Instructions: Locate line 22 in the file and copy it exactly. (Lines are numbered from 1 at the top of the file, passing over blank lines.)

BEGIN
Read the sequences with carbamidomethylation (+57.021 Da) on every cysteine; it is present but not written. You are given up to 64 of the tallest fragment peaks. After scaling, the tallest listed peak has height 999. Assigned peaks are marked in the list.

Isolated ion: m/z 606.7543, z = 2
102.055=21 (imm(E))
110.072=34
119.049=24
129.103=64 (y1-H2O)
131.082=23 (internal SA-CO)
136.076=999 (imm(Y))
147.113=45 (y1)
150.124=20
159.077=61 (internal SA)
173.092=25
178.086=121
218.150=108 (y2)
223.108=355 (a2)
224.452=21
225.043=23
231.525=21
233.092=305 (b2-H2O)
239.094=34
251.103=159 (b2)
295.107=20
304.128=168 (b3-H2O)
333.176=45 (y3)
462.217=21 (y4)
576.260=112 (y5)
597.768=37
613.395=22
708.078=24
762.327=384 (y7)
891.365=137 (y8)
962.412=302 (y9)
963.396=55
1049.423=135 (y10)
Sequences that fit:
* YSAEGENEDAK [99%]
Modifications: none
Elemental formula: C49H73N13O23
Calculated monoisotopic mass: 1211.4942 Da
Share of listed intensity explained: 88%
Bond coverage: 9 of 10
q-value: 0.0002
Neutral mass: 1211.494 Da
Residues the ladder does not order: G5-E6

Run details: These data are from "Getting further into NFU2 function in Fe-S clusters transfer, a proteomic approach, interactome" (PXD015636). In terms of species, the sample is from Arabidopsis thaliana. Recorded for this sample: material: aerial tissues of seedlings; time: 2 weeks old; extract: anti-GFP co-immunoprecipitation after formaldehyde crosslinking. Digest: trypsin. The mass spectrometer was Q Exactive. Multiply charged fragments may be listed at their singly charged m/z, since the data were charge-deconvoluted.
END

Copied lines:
295.107=20